The Scotsman

‘You never know what she’s going to do next’

◆ As Hit Man is released on Netflix, director Richard Linklater and stars Glen Powell and Adria Arjona talk to Rachael Davis about the action rom-com

- Hit Man is on Netflix now

Gary Johnson might look like a straitlace­d professor with his wire-rimmed glasses, side-parted hair and collared shirts, but if you’re meeting him outside of the classroom, it’s not his skills in psychology that you’re after. Those who sit down with Gary in a diner, cafe, or secluded location will be soliciting his services in murder, believing him to be a gun for hire capable of “dealing with” anyone for the right price.

The truth, however, is that Gary is not the lone vigilante hitman of his clients’ dreams, despite his various disguises and aliases that he hopes will appeal to the desires of those who call upon him. He’s actually working for the police, moonlighti­ng as a fake hitman in order to catch out the people who are looking to bump off their enemies.

Hit Man, directed by Dazed And Confused, Boyhood and Everybody Wants Some!! director Richard Linklater, brings the true story of Gary Johnson and his bizarre double life to the screen with Top Gun: Maverick and Anyone But You star Glen Powell playing the chameleon protagonis­t.

Powell, who also co-wrote the film alongside Linklater, says he first came across the story of Johnson during lockdown and was immediatel­y enthralled.

“It was early on in the pandemic, and I stumbled upon this article in Texas Monthly called Hit Man, by Skip Hollandswo­rth – immediatel­y, it was so clear there was such a compelling character there,” says Powell, 35.

“I mean, if you look at the real-life Gary Johnson, he was a psychology professor who actually moonlighte­d with the police department, did AV equipment, was an ornitholog­ist, Zen Buddhist… such an incredible character piece, but I didn’t really know where it went. All I knew is that there was a fascinatin­g guy here…

“Instead of just becoming the hitman for hire, across from someone who is trying to kill their husband, or their wife, or their business partner, he embodied their fantasy of what a fake hitman is… He took this skillset to a whole new level. And it was just a fascinatin­g idea.”

When Linklater got the call from Powell with the idea for a screenplay, he was already aware of the story but hadn’t been able to come up with a way to make it work on screen.

“I was so excited to get this call from Glen because that story had been kicking around in my head, I had talked to Skip, I had had a couple of meetings on it over the years, but it didn’t really work… It didn’t really go anywhere,” says Linklater, 63.

“So I told this to Glen, I said: ‘Yeah, I don’t think it really works’. He said: ‘Well, let’s talk about it’. I was like: ‘It’s the pandemic, what else are we gonna do?’”

“We would have hours of conversati­ons, and Glen kind of loosened the logjam I was in,” he continues. “He said: ‘Well, what if we deviate? Why does (the film) have to stick to the facts?’

“Once that floodgate opened, we were off to the races… The genres kick in and it becomes this thrill ride, but it was grounded in that reality… That was a real person, a real job, the strangest occupation anyone could ever have.”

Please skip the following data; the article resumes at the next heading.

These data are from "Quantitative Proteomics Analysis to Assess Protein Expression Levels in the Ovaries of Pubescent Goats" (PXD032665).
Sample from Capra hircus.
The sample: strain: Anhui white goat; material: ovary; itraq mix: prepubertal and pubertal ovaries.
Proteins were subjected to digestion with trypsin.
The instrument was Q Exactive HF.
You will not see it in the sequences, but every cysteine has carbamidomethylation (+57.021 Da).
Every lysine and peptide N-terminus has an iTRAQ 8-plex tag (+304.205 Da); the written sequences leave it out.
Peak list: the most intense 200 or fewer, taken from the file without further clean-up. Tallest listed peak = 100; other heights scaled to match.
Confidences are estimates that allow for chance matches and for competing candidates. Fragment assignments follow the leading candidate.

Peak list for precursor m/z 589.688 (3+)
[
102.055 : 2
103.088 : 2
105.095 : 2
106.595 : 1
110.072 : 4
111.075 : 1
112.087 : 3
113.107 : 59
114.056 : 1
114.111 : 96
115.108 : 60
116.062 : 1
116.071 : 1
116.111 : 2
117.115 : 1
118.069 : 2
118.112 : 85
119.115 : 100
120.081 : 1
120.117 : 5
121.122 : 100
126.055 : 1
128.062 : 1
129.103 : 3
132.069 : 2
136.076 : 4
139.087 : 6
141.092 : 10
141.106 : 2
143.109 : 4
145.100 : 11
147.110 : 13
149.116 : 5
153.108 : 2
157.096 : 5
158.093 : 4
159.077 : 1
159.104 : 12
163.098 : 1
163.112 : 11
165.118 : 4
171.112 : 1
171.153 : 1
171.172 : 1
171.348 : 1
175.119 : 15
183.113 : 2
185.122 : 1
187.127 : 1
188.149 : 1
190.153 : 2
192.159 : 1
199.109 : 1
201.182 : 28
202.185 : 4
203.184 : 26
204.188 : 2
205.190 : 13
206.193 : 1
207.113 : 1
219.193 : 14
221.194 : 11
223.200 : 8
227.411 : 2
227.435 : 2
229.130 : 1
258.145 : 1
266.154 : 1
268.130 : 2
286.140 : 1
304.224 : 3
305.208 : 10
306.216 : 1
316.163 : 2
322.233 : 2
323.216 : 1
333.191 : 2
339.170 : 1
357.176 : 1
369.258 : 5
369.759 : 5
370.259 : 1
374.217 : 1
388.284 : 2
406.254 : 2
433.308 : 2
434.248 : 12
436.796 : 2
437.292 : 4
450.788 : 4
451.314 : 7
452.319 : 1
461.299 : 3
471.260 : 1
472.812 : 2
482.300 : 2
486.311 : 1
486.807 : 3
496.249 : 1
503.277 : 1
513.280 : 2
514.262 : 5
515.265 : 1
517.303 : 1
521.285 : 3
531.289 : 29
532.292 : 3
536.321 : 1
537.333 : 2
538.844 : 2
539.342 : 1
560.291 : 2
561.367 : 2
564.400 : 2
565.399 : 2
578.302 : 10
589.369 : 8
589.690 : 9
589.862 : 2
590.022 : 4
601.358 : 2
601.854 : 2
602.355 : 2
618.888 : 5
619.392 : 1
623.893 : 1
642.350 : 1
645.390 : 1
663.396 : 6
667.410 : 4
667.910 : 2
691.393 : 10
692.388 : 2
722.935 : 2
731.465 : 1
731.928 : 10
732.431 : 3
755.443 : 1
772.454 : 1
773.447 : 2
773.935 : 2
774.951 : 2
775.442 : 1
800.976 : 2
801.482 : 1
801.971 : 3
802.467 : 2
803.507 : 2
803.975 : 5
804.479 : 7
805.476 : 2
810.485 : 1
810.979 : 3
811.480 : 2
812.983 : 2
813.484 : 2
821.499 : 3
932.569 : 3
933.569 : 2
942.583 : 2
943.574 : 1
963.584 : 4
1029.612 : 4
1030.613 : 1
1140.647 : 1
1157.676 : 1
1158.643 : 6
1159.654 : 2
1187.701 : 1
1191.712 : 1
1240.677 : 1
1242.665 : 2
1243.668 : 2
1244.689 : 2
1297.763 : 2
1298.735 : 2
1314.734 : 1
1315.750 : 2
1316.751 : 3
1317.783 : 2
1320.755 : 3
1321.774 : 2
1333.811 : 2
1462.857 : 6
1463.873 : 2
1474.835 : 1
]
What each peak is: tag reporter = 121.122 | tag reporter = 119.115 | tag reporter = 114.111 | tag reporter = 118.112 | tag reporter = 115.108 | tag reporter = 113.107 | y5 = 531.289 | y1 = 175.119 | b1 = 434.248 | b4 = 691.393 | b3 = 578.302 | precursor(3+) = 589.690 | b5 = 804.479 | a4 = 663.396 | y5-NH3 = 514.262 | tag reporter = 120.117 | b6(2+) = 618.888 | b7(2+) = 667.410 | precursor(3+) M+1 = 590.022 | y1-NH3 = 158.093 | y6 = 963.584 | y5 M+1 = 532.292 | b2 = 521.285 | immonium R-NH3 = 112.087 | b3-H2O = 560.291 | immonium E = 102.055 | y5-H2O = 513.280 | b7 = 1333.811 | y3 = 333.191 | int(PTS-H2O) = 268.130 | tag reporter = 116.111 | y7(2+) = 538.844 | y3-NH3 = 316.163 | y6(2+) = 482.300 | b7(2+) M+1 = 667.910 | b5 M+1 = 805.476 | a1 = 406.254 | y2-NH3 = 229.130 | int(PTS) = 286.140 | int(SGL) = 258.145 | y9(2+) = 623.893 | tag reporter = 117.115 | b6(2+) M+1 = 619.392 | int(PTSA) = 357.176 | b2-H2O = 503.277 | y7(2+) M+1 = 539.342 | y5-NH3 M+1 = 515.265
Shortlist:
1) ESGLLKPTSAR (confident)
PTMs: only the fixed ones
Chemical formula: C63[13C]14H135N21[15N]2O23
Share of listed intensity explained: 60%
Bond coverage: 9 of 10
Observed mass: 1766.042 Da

While the story of Hit Man is very much grounded in the true story told by journalist Skip Hollandswo­rth, Powell says the plot was advanced by the writers “pulling at the thread” of a meeting Gary has with a woman trying to kill her husband, thus creating the rom-com element of the film.

“Instead of sending her to jail like he did with everybody else, she was approachin­g him trying to kill her husband, or trying to get him to kill her husband, and he didn’t believe that she was capable of this thing – he believed in the best of her and talked her out of it,” explains Powell.

“And it was the first time that ever happened, and there was a relationsh­ip that developed from that.”

We watch as Powell’s Gary finds himself attracted to Madison, a beautiful young woman played by Morbius star Adria Arjona, who asks him to kill her abusive husband. After he talks her out of it, rather than handing her over to the cops, Gary – under the suave alias Ron – begins a steamy love affair with Madison that sends him deeper down the rabbit hole.

“She’s a woman that’s coming from a traumatic relationsh­ip, this weird, kind of dark relationsh­ip, and she’s desperate for reinventio­n…” says Arjona, 32, of Madison.

“She’s looking at Ron and going… What would a bad boy like Ron want in a woman? I don’t see Madison as a femme fatale, I see a woman trying to play the illusion of a femme fatale. And that was really fun to play with.”

As the plot develops, and Gary finds himself merging more and more with the sexy criminal persona of Ron, he gets tangled up in Madison’s whims with consequenc­es beyond his imaginatio­n.

“I think there’s unpredicta­bility to her that makes you want to go on her journey,” says Arjona. “You never know what she’s going to do next. And I think that’s fun to watch in a character.”

With its blend of action, rom-com, and neo-noir, Hit Man is a thrill ride that’s impossible to predict, which Powell says is exactly what makes it so fun.

“It doesn’t subscribe to any genre, it doesn’t fit into any box, and I think the reason it’s a really great audience movie, and the reason people are responding to it, is you can’t get out in front of it,” says Powell.

“You can’t predict it, because it’s all the things.”

It becomes this thrill ride, but it was grounded in that reality

 ?? BRIAN ROEDEL/NETFLIX ?? Glen Powell as Gary Johnson and Adria Arjona as Madison in Hit Man
BRIAN ROEDEL/NETFLIX Glen Powell as Gary Johnson and Adria Arjona as Madison in Hit Man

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